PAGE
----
Migratory Notes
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Migratory Notes

Migratory Notes 214

Can Biden keep his refugee promise? ICE deportations lowest on record/ Border Patrol out of $$?

This 1924 headline is part of a recently developed New York Times immigration lesson plan built from the paper’s coverage going back to 1852.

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Last fall, a green bean facility in Wisconsin was the site of one of the deadliest coronavirus outbreaks in the food processing industry, reports the Milwaukee Journal Sentinel. Maria Perez found that officials at Seneca Foods, which owns the facility, “failed to take critical precautions to protect the employees.” Perez traces the path of the workers, many of whom stayed at the company’s barrack-style camp, to a Super 8 motel where infected employees were forced to isolate and a bus ride back to Texas where several people tested positive of Covid-19 and died. In an accompanying story, Perez writes about the backgrounds of nine of the 11 migrant workers who died.

The executive director of the nonprofit Border Angels, Dulce Garcia, dared not cross the border for three decades. But last week the DACA recipient and attorney was granted advanced parole for 60 days, allowing her return to Mexico to work with asylum seekers in Tijuana, reports The San Diego Union-Tribune. Kate Morrissey follows Garcia as she visits packed migrant shelters, meets with desperate asylum seekers, and reconnects with her brother, who was deported in 2020 after his DACA protection lapsed.

On Saturday, the Biden administration granted Haitians in the U.S. a new 18-month Temporary Protected Status designation, citing Haiti’s deepening political and constitutional crises and a spike in Covid-19 cases, reports the Miami Herald. The designation can impact more than100,000 Haitians, including:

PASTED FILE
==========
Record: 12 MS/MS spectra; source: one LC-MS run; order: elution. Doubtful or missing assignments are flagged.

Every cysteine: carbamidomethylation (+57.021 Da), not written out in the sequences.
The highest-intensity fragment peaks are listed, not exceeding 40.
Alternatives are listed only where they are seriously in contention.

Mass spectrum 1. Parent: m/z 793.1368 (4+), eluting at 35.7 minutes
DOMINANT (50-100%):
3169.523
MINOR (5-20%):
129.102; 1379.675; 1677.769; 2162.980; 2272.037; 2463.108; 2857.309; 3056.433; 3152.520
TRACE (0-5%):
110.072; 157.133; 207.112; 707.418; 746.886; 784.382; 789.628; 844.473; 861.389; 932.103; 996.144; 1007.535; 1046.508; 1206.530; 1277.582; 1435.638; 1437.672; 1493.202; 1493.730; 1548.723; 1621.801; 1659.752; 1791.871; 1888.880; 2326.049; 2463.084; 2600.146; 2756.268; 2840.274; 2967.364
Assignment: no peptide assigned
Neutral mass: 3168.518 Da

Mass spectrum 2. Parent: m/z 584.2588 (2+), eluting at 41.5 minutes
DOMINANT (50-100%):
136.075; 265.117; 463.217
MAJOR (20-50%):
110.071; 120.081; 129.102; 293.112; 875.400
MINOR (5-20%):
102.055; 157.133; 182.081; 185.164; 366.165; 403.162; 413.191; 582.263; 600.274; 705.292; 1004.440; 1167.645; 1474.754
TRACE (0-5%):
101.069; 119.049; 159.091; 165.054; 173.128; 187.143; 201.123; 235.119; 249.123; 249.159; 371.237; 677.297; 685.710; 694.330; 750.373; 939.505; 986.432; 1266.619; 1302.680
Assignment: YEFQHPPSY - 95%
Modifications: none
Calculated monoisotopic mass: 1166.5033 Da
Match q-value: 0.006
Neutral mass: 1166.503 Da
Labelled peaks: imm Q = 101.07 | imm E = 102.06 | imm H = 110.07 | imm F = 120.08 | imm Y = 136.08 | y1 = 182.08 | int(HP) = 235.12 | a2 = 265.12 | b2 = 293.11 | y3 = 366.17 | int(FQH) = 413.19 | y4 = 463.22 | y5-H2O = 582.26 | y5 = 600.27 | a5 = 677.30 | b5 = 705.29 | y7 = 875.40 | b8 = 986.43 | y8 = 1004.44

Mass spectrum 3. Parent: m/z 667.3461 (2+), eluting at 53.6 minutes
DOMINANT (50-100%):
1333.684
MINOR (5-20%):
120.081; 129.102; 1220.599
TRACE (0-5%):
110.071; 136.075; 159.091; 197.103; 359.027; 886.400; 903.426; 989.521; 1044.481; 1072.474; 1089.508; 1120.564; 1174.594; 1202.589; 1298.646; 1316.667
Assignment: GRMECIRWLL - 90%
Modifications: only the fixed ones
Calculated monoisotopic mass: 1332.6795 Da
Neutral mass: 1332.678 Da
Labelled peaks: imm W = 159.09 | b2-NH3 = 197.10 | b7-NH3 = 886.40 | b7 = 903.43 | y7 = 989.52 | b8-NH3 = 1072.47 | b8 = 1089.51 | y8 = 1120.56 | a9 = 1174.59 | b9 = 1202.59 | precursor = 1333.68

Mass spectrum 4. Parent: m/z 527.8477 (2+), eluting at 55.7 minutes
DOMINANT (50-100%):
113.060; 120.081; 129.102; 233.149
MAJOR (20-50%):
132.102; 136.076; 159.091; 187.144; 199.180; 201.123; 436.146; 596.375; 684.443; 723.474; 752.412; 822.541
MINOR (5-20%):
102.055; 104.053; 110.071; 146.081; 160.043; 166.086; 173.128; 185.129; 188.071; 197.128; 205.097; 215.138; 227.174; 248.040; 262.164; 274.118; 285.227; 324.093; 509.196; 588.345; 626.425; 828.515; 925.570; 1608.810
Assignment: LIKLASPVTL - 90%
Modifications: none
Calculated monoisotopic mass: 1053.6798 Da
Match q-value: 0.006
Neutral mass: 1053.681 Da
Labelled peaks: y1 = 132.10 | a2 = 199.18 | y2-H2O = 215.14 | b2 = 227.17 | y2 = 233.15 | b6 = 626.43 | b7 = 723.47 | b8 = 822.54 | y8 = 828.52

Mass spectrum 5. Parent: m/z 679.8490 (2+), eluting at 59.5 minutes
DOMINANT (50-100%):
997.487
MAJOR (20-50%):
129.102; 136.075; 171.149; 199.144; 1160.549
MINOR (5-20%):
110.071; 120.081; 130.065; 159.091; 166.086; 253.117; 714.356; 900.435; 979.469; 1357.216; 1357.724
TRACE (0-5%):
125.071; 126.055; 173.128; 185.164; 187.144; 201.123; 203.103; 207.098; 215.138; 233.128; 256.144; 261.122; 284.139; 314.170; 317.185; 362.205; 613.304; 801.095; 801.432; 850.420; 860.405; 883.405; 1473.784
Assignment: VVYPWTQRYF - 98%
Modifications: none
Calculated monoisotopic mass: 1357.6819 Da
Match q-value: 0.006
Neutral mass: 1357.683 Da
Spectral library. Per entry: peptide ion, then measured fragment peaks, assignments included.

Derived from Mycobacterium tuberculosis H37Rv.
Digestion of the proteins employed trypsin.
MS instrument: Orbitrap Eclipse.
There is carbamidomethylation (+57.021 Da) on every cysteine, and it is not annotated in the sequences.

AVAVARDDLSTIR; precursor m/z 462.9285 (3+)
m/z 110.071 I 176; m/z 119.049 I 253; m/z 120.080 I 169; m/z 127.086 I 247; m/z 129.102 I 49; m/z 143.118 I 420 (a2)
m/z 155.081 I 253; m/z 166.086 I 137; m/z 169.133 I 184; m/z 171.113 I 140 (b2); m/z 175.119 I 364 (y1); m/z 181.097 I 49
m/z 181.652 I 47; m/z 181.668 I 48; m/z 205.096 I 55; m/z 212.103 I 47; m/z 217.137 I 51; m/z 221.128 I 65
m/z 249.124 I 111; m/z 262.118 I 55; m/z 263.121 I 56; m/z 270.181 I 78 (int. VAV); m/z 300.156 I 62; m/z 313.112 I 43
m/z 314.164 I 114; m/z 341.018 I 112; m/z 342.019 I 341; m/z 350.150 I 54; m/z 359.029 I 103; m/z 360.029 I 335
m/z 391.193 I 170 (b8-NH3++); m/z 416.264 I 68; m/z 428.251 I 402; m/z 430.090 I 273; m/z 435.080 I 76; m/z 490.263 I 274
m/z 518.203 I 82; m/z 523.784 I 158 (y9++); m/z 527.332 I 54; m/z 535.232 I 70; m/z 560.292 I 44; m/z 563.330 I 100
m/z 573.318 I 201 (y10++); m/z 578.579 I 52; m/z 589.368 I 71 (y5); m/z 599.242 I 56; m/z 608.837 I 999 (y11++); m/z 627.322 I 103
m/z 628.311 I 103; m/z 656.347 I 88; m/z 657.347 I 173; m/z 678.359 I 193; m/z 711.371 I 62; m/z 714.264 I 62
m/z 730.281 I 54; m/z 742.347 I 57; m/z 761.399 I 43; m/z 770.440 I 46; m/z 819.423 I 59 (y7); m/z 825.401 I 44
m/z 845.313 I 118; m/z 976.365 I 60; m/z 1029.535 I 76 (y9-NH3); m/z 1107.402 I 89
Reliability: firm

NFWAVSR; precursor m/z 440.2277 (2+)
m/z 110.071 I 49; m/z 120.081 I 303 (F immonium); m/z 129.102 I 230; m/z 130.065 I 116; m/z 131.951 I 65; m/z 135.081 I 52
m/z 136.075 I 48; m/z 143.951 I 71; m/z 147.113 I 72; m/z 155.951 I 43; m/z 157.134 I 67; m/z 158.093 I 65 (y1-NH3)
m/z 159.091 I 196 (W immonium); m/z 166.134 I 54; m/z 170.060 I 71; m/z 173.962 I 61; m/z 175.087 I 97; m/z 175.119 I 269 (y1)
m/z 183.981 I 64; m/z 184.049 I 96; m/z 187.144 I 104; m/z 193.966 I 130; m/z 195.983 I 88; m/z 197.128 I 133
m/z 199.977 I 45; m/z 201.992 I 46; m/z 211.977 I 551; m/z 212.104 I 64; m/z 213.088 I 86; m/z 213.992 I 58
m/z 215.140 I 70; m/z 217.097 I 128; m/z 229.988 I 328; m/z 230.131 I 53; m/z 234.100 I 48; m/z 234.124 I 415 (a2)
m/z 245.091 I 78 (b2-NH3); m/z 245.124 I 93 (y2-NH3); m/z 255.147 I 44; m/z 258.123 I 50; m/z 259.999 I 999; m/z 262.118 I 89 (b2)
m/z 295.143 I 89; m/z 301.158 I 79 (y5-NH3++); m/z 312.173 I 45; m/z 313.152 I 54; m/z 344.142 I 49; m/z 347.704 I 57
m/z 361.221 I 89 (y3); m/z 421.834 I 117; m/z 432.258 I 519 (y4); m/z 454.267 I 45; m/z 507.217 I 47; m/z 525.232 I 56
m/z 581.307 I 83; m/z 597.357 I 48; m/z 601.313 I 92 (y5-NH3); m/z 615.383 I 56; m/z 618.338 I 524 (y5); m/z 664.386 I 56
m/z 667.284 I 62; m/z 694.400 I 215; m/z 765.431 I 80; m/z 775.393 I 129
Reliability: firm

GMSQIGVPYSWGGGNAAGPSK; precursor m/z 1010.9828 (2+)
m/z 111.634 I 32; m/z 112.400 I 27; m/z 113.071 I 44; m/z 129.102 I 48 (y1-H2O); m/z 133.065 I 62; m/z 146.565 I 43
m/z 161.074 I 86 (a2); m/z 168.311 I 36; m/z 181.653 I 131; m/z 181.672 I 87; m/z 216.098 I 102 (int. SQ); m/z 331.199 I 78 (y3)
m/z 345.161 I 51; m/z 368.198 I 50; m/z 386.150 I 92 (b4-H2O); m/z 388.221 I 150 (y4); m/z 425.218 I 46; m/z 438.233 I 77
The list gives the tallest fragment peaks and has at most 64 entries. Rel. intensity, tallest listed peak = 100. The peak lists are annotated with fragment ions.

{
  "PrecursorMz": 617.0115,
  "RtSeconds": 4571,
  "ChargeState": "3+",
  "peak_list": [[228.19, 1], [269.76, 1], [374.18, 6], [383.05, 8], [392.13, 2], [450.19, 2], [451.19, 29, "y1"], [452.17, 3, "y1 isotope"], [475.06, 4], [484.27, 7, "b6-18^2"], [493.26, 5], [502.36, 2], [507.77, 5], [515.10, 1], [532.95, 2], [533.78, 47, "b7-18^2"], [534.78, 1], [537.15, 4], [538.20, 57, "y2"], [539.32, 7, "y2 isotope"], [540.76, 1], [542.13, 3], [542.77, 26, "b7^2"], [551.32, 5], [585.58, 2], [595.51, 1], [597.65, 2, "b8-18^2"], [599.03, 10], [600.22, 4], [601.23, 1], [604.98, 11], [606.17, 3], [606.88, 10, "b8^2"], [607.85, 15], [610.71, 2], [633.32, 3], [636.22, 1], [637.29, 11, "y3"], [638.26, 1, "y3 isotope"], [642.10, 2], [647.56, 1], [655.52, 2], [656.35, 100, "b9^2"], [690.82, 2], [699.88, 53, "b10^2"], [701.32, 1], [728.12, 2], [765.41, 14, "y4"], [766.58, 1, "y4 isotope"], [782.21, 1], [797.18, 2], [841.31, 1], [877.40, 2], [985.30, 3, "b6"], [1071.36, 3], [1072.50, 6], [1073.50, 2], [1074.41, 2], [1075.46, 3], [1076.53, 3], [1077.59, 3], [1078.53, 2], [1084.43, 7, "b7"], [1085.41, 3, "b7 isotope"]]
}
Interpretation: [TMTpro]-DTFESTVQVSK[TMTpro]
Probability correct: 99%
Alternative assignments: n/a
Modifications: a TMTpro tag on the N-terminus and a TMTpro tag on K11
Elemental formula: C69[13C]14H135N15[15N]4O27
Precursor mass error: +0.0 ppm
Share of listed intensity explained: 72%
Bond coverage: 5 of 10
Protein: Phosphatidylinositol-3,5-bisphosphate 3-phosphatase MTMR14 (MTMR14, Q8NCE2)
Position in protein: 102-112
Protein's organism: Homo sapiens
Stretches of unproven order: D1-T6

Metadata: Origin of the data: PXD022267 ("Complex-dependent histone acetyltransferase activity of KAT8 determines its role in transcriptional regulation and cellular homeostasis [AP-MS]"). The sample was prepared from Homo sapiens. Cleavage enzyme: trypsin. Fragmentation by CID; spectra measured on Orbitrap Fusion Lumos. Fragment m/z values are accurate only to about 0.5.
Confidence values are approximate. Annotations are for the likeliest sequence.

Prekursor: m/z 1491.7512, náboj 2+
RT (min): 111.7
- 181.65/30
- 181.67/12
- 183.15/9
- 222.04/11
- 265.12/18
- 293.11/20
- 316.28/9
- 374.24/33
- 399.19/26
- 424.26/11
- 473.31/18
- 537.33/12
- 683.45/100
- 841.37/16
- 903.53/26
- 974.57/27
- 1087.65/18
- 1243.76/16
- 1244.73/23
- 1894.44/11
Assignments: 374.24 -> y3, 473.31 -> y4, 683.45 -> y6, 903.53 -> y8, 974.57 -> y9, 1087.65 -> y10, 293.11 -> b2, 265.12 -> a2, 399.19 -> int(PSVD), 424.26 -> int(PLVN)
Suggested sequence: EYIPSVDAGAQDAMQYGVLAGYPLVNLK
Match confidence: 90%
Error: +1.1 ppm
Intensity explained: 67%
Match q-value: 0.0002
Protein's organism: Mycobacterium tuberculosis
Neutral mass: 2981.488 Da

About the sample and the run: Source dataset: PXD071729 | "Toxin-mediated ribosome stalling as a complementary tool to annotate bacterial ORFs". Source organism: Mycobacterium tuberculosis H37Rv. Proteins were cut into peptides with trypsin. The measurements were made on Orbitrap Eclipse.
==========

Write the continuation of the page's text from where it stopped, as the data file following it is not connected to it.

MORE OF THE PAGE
• Haitians unlawfully in the U.S. as of May 21.
  • Haitians who were previously granted TPS who can apply to extend the designation.

On Tuesday, DHS Secretary Alejandro Mayorkas visited South Florida to meet with Haitian community leaders to talk about the extension, reports CBS Miami. Immigration advocates and Haitian community leaders lauded the move, but say their focus now is on getting Congress to approve a path to citizenship for Haitians and other undocumented immigrants, and to end expulsions under the Title 42 policy, reports the Miami Herald.

Migrant Children
The Biden administration is scrapping a plan to house 5,000 migrant children under the age of 12 at the Fort Bliss Army base amid concerns of subpar conditions and prolonged stays, reports CBS News. The reversal followed media reports about children languishing at Fort Bliss, in some cases over 40 days. Some attorneys who visited the facility said it “feels like a warehouse” where children have little to do and sometimes don’t have access to fresh clothes, reports CNN. House Democrats who had publicly expressed outrage against Trump’s treatment of migrant children are taking a quieter approach with the Biden administration, reports The New York Times. Instead of indictments via Twitter or at congressional hearings, Democratic lawmakers are voicing concerns privately to administration officials and the staff at HHS.

Title 42
Border closures initiated under the Trump administration have pushed migrants into more remote and dangerous regions of the border, reports the Marshall Project in partnership with Mother Jones. Rescue rates at the Southern border doubled between fiscal year 2019 and 2020, and migrant deaths also nearly doubled. Between February and April, CBP has expelled nearly 290,000 migrants under Title 42, almost 40% of all expulsions enacted since the policy began.